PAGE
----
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Discussion in 'MCAT Study Question Q&A' started by the lost crow, Jun 19, 2008.
When an object sinks, why does the level of the fluid drop?
the water level increases by the amount of water displaced by the sunken object. why would the water level drop? are you thinking of a cube of ice melting? that would be an entirely different case, and the water level would be observed to remain constant
Fluid level could never drop because the volume that the object is displacing would be made up for by rising water level. Could you be more specific about what you're asking?
Sorry about that, I meant like a let's say a boat sunk in water. Why exactly does the level of water drop? My tutor told us that the Volume of the boat basically is a function of the density of the boat rather than being a function of the density of water. That's what's been throwing me off hmmm...
The fluid will never, ever drop. The density of the boat is irrelevant in this case. If it sinks, it will displace more water volume, leading to the water level rising.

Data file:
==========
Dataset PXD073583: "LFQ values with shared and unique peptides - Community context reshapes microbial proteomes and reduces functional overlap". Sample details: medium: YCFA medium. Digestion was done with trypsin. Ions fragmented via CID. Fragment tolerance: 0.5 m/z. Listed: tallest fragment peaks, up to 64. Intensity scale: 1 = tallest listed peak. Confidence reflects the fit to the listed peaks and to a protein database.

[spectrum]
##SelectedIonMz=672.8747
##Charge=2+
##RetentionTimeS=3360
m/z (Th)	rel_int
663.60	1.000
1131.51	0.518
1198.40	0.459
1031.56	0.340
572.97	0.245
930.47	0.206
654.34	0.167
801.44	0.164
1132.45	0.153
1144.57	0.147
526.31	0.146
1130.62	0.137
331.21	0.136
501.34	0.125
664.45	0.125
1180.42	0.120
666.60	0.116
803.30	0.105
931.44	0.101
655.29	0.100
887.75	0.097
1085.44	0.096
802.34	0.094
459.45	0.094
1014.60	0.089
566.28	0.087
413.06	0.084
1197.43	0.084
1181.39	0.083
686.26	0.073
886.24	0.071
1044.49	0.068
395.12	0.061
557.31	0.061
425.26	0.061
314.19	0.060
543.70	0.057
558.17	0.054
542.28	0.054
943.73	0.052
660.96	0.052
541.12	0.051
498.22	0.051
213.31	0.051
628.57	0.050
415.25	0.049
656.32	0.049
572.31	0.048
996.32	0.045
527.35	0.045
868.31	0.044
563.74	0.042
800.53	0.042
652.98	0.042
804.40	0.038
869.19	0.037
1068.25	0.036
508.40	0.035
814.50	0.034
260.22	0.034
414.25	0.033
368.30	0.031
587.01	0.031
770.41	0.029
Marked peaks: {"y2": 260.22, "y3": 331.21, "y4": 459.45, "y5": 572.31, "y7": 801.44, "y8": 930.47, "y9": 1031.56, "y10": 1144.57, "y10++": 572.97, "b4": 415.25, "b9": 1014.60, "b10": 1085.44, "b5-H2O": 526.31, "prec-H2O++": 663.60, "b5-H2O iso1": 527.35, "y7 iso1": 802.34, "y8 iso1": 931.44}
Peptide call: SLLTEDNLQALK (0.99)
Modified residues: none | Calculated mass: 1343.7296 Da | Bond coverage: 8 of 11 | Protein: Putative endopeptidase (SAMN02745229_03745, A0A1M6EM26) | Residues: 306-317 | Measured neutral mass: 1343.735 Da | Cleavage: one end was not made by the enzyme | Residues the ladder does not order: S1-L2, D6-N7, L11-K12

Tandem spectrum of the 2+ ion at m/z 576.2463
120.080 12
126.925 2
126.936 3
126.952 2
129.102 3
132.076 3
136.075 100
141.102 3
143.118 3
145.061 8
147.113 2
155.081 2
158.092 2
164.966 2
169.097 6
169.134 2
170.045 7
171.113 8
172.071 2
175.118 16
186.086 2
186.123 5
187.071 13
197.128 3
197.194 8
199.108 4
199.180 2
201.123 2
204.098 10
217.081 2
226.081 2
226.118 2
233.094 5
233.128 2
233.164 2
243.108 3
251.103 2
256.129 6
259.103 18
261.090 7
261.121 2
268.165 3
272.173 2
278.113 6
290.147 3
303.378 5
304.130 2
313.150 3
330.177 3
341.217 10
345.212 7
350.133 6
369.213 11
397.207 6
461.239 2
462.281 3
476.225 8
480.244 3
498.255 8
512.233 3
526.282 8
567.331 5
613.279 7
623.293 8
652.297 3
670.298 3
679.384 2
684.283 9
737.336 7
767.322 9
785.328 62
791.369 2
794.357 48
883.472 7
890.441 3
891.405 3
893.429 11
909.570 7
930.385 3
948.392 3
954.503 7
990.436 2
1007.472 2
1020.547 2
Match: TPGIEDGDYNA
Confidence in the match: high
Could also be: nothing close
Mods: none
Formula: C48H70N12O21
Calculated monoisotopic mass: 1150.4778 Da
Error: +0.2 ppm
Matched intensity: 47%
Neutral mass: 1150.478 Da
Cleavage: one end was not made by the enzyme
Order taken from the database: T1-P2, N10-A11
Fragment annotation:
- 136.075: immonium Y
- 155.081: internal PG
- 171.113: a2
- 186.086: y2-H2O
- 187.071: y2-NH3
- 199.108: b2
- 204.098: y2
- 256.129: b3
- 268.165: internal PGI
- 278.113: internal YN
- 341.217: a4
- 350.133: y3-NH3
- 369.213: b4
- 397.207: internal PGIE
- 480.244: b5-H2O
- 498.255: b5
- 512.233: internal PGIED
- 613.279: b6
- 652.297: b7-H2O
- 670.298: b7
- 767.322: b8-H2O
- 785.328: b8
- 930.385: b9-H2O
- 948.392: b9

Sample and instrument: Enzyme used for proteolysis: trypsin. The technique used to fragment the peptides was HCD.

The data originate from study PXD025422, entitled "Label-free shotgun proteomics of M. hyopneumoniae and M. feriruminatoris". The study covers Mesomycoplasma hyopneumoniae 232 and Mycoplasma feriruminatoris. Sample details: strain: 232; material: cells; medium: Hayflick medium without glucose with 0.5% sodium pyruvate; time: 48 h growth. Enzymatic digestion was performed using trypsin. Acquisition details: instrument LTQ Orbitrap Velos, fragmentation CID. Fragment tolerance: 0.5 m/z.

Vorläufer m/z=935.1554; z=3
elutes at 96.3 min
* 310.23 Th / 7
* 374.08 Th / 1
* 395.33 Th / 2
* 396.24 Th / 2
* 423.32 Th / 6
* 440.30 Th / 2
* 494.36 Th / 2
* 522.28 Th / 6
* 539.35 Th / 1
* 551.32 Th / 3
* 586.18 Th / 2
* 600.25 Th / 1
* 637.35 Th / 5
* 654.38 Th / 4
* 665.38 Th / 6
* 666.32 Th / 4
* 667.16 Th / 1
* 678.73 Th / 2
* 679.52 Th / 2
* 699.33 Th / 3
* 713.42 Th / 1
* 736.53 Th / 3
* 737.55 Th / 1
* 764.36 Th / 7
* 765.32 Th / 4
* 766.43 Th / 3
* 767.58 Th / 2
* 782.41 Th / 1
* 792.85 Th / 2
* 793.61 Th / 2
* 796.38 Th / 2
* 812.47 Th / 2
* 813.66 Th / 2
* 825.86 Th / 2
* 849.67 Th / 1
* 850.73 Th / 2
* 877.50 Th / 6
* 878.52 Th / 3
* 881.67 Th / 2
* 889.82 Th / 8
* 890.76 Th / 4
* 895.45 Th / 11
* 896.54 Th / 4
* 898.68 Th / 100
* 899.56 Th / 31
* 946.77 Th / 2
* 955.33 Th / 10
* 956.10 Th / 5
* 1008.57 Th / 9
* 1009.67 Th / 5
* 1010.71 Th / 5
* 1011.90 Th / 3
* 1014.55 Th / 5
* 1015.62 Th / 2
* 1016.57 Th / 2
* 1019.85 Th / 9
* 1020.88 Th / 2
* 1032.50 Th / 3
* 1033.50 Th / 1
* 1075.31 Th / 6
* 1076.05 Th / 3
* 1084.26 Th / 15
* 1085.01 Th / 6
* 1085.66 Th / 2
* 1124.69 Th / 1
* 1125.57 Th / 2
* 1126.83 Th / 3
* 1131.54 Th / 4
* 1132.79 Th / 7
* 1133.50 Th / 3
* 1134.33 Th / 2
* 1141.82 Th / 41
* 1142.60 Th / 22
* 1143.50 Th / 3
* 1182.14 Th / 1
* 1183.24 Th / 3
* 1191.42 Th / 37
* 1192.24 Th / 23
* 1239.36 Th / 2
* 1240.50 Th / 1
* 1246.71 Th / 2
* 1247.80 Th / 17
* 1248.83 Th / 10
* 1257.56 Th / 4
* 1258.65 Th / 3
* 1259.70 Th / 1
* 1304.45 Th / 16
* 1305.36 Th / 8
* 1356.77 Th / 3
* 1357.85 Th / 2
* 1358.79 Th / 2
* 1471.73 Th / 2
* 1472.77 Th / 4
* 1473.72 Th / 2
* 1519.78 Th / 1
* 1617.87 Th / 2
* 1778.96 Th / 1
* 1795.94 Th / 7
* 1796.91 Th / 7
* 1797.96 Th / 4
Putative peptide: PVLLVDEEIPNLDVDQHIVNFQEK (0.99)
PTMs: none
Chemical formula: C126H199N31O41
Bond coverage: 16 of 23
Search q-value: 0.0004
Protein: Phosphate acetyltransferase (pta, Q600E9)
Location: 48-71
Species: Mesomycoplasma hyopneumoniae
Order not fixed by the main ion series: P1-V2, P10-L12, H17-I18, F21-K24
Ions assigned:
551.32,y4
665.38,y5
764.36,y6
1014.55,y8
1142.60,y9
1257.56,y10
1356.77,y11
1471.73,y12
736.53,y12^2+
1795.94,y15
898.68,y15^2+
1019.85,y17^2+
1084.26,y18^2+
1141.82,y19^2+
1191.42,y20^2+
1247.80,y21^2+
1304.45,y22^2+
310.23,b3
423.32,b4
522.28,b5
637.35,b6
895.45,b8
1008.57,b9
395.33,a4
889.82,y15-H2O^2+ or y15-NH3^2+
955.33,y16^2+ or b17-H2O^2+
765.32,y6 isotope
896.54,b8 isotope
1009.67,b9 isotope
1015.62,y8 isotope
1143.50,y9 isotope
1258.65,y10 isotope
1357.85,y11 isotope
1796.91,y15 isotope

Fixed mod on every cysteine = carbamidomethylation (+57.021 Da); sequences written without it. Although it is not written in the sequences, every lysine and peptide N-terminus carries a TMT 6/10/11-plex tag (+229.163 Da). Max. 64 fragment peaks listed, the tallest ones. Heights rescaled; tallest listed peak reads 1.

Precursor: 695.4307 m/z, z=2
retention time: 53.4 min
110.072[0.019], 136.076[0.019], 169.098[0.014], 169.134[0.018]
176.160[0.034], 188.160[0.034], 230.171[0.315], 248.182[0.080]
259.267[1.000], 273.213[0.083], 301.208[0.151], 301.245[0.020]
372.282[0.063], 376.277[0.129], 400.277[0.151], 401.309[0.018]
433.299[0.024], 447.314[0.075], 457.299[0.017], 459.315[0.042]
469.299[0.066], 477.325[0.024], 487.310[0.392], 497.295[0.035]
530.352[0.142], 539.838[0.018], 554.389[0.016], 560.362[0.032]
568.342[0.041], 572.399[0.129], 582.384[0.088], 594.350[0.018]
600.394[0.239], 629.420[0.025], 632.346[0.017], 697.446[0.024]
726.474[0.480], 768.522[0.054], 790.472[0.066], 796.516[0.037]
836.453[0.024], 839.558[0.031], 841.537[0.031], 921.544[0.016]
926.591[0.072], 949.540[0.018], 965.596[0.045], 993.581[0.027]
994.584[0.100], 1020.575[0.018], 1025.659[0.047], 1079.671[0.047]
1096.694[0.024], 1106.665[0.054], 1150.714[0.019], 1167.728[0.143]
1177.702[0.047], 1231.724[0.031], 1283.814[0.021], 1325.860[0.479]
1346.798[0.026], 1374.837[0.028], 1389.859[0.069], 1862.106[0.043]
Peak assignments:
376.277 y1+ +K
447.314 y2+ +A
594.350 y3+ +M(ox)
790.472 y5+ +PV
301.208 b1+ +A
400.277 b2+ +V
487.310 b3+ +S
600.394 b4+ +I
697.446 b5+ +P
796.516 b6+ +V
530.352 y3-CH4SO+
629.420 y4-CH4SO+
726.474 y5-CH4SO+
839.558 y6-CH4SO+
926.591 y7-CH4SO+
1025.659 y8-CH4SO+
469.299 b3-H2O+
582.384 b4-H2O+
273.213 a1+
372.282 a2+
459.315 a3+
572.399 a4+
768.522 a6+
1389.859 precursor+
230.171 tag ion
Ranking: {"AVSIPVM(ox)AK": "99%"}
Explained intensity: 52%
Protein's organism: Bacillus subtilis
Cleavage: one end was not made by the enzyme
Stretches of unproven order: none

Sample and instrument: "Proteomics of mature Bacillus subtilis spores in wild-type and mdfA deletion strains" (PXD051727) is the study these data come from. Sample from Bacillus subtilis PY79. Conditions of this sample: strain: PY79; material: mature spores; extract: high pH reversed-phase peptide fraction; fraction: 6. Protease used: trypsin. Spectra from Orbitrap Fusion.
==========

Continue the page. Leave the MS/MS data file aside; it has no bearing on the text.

Oh I think this is what you mean. If you throw something really dense over the side of the boat (denser than water) the total water level will drop since it will displace just the volume of the object, instead of the volume of the water that weighs the same as the object.
Wait, so you are saying, if you throw something thats denser than water into a cup of water, then the water level will drop? Huh...
Try this, fill a glass completely full with water, and start throwing pennies in. See if the water doesn't overflow.
It would if you were throwing them off the side of a boat that was floating in the cup.
Haha, I just realized the whole problem statement after re-reading that again...my bad! Yea, you're right, water level will drop.
Ambiguous question posted by OP...